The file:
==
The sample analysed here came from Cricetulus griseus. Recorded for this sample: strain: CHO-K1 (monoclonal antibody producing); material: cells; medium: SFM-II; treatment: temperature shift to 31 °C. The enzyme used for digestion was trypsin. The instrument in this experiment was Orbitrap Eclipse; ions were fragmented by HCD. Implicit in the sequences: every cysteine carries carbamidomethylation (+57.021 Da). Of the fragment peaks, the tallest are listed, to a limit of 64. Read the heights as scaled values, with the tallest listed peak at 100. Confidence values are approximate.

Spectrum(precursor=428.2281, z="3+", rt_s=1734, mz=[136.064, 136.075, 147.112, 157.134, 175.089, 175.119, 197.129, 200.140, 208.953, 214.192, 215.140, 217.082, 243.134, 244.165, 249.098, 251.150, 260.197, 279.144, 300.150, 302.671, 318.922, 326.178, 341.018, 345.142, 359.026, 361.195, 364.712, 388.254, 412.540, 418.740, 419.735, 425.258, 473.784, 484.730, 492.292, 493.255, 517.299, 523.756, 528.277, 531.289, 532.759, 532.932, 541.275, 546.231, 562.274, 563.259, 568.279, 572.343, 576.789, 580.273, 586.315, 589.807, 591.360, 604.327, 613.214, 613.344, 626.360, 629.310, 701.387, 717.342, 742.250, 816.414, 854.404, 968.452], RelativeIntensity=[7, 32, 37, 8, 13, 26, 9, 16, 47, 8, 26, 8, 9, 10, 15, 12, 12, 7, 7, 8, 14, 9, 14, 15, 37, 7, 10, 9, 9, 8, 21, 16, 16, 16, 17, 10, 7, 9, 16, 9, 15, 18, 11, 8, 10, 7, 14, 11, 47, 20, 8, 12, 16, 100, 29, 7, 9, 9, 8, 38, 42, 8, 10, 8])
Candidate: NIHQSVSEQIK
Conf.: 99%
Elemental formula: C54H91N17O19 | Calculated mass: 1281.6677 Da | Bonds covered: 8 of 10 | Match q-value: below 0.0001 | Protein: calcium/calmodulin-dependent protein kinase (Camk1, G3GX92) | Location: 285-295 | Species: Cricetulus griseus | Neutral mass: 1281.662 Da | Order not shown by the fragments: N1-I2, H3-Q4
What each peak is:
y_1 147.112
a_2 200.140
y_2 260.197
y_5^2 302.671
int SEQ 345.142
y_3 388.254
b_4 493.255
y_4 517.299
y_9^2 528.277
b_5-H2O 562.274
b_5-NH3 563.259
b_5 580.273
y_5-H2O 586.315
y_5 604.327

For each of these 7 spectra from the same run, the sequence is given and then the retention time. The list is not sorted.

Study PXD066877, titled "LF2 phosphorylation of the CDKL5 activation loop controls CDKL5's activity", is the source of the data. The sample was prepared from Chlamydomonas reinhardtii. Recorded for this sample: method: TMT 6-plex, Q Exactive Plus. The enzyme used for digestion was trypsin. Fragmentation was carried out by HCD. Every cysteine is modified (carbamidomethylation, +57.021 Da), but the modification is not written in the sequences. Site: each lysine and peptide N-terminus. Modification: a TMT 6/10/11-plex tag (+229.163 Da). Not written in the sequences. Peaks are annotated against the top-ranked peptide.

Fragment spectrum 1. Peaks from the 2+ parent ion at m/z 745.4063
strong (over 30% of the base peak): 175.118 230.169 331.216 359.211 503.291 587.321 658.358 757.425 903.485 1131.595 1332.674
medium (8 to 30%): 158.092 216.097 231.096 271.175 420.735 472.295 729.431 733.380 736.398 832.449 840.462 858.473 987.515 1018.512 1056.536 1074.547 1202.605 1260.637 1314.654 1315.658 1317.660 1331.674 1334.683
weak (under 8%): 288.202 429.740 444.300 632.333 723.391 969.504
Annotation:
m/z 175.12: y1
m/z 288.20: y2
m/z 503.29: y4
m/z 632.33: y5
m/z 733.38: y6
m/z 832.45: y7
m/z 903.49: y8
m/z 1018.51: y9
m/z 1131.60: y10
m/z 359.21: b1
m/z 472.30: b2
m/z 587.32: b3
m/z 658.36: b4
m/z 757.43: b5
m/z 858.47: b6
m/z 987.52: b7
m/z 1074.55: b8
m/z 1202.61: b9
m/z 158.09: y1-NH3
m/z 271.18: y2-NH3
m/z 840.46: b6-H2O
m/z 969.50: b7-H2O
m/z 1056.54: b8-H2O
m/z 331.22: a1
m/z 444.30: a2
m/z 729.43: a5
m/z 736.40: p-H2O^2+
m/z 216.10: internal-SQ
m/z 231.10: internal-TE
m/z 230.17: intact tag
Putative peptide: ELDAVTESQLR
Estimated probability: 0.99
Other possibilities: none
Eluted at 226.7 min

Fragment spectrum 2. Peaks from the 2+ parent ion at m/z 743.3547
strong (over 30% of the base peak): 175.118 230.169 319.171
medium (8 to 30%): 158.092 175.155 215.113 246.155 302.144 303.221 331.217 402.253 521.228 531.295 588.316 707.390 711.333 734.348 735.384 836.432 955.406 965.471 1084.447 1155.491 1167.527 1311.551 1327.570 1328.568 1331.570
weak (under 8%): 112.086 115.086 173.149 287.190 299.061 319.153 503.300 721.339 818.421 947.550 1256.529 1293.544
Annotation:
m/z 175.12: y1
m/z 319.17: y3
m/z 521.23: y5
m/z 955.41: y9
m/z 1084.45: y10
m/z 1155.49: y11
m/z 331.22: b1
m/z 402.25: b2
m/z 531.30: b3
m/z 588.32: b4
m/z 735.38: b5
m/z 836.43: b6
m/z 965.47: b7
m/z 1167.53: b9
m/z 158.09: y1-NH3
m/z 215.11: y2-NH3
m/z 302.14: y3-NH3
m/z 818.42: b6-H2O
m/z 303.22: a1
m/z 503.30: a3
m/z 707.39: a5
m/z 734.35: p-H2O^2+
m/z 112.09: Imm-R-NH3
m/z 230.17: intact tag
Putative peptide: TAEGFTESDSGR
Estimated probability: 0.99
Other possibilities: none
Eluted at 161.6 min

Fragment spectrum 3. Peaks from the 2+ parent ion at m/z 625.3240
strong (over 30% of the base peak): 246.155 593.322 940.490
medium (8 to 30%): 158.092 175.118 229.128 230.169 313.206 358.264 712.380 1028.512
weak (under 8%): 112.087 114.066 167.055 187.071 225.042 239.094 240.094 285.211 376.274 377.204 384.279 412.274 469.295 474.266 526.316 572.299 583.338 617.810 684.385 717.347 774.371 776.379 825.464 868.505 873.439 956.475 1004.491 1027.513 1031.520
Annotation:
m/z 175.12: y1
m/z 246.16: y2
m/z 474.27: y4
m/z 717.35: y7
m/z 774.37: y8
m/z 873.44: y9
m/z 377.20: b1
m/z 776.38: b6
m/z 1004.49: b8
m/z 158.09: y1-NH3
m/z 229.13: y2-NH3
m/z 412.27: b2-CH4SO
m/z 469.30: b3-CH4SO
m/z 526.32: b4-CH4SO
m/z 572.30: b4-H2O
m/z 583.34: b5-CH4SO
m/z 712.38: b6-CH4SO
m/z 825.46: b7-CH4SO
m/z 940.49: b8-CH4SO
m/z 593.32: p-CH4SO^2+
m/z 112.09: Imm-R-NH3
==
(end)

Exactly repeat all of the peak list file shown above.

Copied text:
The sample analysed here came from Cricetulus griseus. Recorded for this sample: strain: CHO-K1 (monoclonal antibody producing); material: cells; medium: SFM-II; treatment: temperature shift to 31 °C. The enzyme used for digestion was trypsin. The instrument in this experiment was Orbitrap Eclipse; ions were fragmented by HCD. Implicit in the sequences: every cysteine carries carbamidomethylation (+57.021 Da). Of the fragment peaks, the tallest are listed, to a limit of 64. Read the heights as scaled values, with the tallest listed peak at 100. Confidence values are approximate.

Spectrum(precursor=428.2281, z="3+", rt_s=1734, mz=[136.064, 136.075, 147.112, 157.134, 175.089, 175.119, 197.129, 200.140, 208.953, 214.192, 215.140, 217.082, 243.134, 244.165, 249.098, 251.150, 260.197, 279.144, 300.150, 302.671, 318.922, 326.178, 341.018, 345.142, 359.026, 361.195, 364.712, 388.254, 412.540, 418.740, 419.735, 425.258, 473.784, 484.730, 492.292, 493.255, 517.299, 523.756, 528.277, 531.289, 532.759, 532.932, 541.275, 546.231, 562.274, 563.259, 568.279, 572.343, 576.789, 580.273, 586.315, 589.807, 591.360, 604.327, 613.214, 613.344, 626.360, 629.310, 701.387, 717.342, 742.250, 816.414, 854.404, 968.452], RelativeIntensity=[7, 32, 37, 8, 13, 26, 9, 16, 47, 8, 26, 8, 9, 10, 15, 12, 12, 7, 7, 8, 14, 9, 14, 15, 37, 7, 10, 9, 9, 8, 21, 16, 16, 16, 17, 10, 7, 9, 16, 9, 15, 18, 11, 8, 10, 7, 14, 11, 47, 20, 8, 12, 16, 100, 29, 7, 9, 9, 8, 38, 42, 8, 10, 8])
Candidate: NIHQSVSEQIK
Conf.: 99%
Elemental formula: C54H91N17O19 | Calculated mass: 1281.6677 Da | Bonds covered: 8 of 10 | Match q-value: below 0.0001 | Protein: calcium/calmodulin-dependent protein kinase (Camk1, G3GX92) | Location: 285-295 | Species: Cricetulus griseus | Neutral mass: 1281.662 Da | Order not shown by the fragments: N1-I2, H3-Q4
What each peak is:
y_1 147.112
a_2 200.140
y_2 260.197
y_5^2 302.671
int SEQ 345.142
y_3 388.254
b_4 493.255
y_4 517.299
y_9^2 528.277
b_5-H2O 562.274
b_5-NH3 563.259
b_5 580.273
y_5-H2O 586.315
y_5 604.327

For each of these 7 spectra from the same run, the sequence is given and then the retention time. The list is not sorted.

Study PXD066877, titled "LF2 phosphorylation of the CDKL5 activation loop controls CDKL5's activity", is the source of the data. The sample was prepared from Chlamydomonas reinhardtii. Recorded for this sample: method: TMT 6-plex, Q Exactive Plus. The enzyme used for digestion was trypsin. Fragmentation was carried out by HCD. Every cysteine is modified (carbamidomethylation, +57.021 Da), but the modification is not written in the sequences. Site: each lysine and peptide N-terminus. Modification: a TMT 6/10/11-plex tag (+229.163 Da). Not written in the sequences. Peaks are annotated against the top-ranked peptide.

Fragment spectrum 1. Peaks from the 2+ parent ion at m/z 745.4063
strong (over 30% of the base peak): 175.118 230.169 331.216 359.211 503.291 587.321 658.358 757.425 903.485 1131.595 1332.674
medium (8 to 30%): 158.092 216.097 231.096 271.175 420.735 472.295 729.431 733.380 736.398 832.449 840.462 858.473 987.515 1018.512 1056.536 1074.547 1202.605 1260.637 1314.654 1315.658 1317.660 1331.674 1334.683
weak (under 8%): 288.202 429.740 444.300 632.333 723.391 969.504
Annotation:
m/z 175.12: y1
m/z 288.20: y2
m/z 503.29: y4
m/z 632.33: y5
m/z 733.38: y6
m/z 832.45: y7
m/z 903.49: y8
m/z 1018.51: y9
m/z 1131.60: y10
m/z 359.21: b1
m/z 472.30: b2
m/z 587.32: b3
m/z 658.36: b4
m/z 757.43: b5
m/z 858.47: b6
m/z 987.52: b7
m/z 1074.55: b8
m/z 1202.61: b9
m/z 158.09: y1-NH3
m/z 271.18: y2-NH3
m/z 840.46: b6-H2O
m/z 969.50: b7-H2O
m/z 1056.54: b8-H2O
m/z 331.22: a1
m/z 444.30: a2
m/z 729.43: a5
m/z 736.40: p-H2O^2+
m/z 216.10: internal-SQ
m/z 231.10: internal-TE
m/z 230.17: intact tag
Putative peptide: ELDAVTESQLR
Estimated probability: 0.99
Other possibilities: none
Eluted at 226.7 min

Fragment spectrum 2. Peaks from the 2+ parent ion at m/z 743.3547
strong (over 30% of the base peak): 175.118 230.169 319.171
medium (8 to 30%): 158.092 175.155 215.113 246.155 302.144 303.221 331.217 402.253 521.228 531.295 588.316 707.390 711.333 734.348 735.384 836.432 955.406 965.471 1084.447 1155.491 1167.527 1311.551 1327.570 1328.568 1331.570
weak (under 8%): 112.086 115.086 173.149 287.190 299.061 319.153 503.300 721.339 818.421 947.550 1256.529 1293.544
Annotation:
m/z 175.12: y1
m/z 319.17: y3
m/z 521.23: y5
m/z 955.41: y9
m/z 1084.45: y10
m/z 1155.49: y11
m/z 331.22: b1
m/z 402.25: b2
m/z 531.30: b3
m/z 588.32: b4
m/z 735.38: b5
m/z 836.43: b6
m/z 965.47: b7
m/z 1167.53: b9
m/z 158.09: y1-NH3
m/z 215.11: y2-NH3
m/z 302.14: y3-NH3
m/z 818.42: b6-H2O
m/z 303.22: a1
m/z 503.30: a3
m/z 707.39: a5
m/z 734.35: p-H2O^2+
m/z 112.09: Imm-R-NH3
m/z 230.17: intact tag
Putative peptide: TAEGFTESDSGR
Estimated probability: 0.99
Other possibilities: none
Eluted at 161.6 min

Fragment spectrum 3. Peaks from the 2+ parent ion at m/z 625.3240
strong (over 30% of the base peak): 246.155 593.322 940.490
medium (8 to 30%): 158.092 175.118 229.128 230.169 313.206 358.264 712.380 1028.512
weak (under 8%): 112.087 114.066 167.055 187.071 225.042 239.094 240.094 285.211 376.274 377.204 384.279 412.274 469.295 474.266 526.316 572.299 583.338 617.810 684.385 717.347 774.371 776.379 825.464 868.505 873.439 956.475 1004.491 1027.513 1031.520
Annotation:
m/z 175.12: y1
m/z 246.16: y2
m/z 474.27: y4
m/z 717.35: y7
m/z 774.37: y8
m/z 873.44: y9
m/z 377.20: b1
m/z 776.38: b6
m/z 1004.49: b8
m/z 158.09: y1-NH3
m/z 229.13: y2-NH3
m/z 412.27: b2-CH4SO
m/z 469.30: b3-CH4SO
m/z 526.32: b4-CH4SO
m/z 572.30: b4-H2O
m/z 583.34: b5-CH4SO
m/z 712.38: b6-CH4SO
m/z 825.46: b7-CH4SO
m/z 940.49: b8-CH4SO
m/z 593.32: p-CH4SO^2+
m/z 112.09: Imm-R-NH3